Whether you work for a government agency, educational institution or for-profit business, your organization is likely en-route to destination WCAG 2.0 AA — the W3C’s standard for web accessibility. During your journey, you’ll probably encounter many crossroads.
PDF vs HTML: A Fork in the Road
Deciding whether to remediate PDFs or to migrate them to HTML is one such fork in the road. That’s why in this article I’ll examine five key considerations that will help you determine the best path to WCAG 2.0 AA conformance and, ultimately, web accessibility for all.
HTML is more mobile-friendly, which is important since today users have multiple types of devices. Unfortunately for the PDF format, it’s nearly impossible to provide a responsive design for a PDF document that is opened using a mobile device.
Many organizations choose the PDF format because they feel it provides tighter security than HTML. However, security options such as password-protection and forbidden document copying apply only to Adobe products. An abundance of free tools exist that can open and edit a “secure” PDF file without adhering to Adobe’s security settings.
Remediating PDFs in-house is hard work — and requires experience with Acrobat. Most PDFs are not properly tagged. This makes manual remediation challenging and time-consuming since the tag tree in Acrobat is complicated. Moreover, converting a PDF file using manual processes does not guarantee that the information is fully accessible — or conforms to the WCAG 2.0 standard.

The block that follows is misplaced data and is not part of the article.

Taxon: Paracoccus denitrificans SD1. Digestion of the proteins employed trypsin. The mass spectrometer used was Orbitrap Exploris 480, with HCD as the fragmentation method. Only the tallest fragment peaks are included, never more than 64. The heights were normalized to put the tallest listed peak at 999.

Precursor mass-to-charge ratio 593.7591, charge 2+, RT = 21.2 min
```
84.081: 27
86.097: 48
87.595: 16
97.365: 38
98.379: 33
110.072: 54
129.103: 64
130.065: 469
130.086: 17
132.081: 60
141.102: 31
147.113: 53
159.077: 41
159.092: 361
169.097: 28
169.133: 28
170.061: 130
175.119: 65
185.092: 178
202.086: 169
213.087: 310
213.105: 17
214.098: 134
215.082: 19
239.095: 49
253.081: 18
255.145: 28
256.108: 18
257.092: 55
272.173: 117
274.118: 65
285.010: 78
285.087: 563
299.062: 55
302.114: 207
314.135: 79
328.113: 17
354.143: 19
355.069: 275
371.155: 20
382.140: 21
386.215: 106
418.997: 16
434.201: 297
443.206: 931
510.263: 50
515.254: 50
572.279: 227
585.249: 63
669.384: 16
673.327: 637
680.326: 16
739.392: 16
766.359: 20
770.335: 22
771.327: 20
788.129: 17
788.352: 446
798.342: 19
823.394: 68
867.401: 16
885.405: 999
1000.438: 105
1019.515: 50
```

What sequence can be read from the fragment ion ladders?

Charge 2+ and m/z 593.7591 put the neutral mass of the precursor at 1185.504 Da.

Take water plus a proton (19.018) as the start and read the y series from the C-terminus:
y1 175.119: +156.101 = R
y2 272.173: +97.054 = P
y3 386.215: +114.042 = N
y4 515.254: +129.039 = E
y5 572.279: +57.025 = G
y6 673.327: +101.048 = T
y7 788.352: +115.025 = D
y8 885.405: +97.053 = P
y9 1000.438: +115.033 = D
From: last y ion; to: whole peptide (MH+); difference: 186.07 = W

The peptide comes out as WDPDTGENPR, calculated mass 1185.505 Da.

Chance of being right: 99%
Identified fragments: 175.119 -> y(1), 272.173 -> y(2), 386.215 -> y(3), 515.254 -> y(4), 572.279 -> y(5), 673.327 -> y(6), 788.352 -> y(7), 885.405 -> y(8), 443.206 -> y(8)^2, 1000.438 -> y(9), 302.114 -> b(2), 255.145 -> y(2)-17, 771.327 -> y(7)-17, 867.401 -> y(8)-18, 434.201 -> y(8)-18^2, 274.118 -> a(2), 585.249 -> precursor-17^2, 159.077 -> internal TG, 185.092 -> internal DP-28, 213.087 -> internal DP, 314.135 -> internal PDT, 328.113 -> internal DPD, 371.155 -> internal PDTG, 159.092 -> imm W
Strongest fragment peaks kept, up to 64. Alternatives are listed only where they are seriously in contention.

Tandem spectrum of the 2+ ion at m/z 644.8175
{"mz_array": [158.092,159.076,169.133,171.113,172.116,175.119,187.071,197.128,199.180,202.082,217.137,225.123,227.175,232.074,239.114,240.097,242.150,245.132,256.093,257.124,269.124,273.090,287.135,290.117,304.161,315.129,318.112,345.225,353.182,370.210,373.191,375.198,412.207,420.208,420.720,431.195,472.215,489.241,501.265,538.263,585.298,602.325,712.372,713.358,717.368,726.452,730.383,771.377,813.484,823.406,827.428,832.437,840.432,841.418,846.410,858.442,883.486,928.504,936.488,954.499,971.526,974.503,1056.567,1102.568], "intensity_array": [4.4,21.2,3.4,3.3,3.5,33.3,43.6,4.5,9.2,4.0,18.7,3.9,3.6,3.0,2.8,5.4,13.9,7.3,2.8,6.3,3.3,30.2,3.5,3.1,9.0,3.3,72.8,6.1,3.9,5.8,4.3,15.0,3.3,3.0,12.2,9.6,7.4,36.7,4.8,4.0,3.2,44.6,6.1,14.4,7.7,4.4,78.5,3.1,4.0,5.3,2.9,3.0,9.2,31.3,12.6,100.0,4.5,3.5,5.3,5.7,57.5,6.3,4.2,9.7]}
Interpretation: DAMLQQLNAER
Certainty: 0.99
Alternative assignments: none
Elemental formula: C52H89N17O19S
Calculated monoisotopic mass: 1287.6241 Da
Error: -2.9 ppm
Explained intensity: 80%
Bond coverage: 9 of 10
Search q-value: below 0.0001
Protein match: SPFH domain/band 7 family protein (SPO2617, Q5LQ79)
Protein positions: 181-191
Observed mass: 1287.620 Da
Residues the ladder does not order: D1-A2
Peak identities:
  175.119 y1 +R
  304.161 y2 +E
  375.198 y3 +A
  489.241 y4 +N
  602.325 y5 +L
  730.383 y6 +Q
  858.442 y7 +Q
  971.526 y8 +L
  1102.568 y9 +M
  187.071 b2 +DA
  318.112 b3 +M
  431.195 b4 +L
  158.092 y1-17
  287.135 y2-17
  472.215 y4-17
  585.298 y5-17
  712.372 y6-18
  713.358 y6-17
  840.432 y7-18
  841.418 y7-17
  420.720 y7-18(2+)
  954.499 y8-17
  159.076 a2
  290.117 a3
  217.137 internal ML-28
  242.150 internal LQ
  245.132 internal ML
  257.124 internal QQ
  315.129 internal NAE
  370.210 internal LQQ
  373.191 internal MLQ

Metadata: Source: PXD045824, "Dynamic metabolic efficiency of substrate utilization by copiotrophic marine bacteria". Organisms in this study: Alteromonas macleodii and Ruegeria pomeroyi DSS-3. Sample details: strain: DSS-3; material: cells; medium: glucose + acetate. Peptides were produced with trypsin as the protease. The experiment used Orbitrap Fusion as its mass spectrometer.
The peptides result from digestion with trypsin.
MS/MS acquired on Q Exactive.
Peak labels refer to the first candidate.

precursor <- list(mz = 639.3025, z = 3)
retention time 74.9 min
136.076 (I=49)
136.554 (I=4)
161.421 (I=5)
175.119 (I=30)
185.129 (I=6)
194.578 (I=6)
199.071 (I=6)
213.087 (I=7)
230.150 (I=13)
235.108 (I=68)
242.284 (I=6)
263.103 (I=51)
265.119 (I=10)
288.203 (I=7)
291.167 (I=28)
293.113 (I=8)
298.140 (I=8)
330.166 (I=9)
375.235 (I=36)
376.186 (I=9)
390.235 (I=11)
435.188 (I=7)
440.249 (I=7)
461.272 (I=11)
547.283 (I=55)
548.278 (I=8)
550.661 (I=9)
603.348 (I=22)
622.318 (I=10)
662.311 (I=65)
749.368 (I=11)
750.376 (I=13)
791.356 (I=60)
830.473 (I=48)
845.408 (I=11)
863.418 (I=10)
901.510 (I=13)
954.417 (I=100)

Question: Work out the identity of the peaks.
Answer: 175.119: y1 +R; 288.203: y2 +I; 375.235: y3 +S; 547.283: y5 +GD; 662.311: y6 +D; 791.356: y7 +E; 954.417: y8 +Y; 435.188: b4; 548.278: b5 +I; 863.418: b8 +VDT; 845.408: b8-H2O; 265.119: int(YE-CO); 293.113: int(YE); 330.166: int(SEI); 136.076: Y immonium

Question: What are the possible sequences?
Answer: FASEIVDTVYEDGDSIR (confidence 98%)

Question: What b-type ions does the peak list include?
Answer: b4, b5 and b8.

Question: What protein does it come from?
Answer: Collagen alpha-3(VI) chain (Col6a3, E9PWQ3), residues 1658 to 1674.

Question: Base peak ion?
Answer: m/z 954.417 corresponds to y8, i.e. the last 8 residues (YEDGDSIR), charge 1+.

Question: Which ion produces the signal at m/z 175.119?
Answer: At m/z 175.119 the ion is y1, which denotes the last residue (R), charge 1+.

4. Required Skill
The only commercial desktop tool for editing the tag tree is Adobe Acrobat and it requires significant skill and knowledge. There is no “undo” control in the tag tree, and it should be reserved for the most technical and patient employees, or external professional PDF remediation houses. On the other hand, WCAG remediation of HTML content is generally straightforward.
5. Browser Behavior
In most browsers, PDF files open in the browser itself by default rather than in Adobe Reader. Therefore PDF tags may not be brought over, making them inaccessible even if they were properly tagged. Also, PDF fillable forms are no longer fillable when opened in a browser.
Other interactive functionality is also removed by the browser, including reporting to the Accessibility API. A visually impaired person using a screen reader must open a PDF file in Adobe Reader or he or she cannot access the content.
So you may ask yourself: Is HTML the best route to reach destination WCAG 2.0 AA? Today, the answer for many organizations is “yes”, even for content that is currently only available in PDF. PDF to HTML conversion isn’t difficult using new tools such as Equidox. The goal of web accessibility is indeed attainable. For most PDF content, converting to HTML is a big step in the right direction.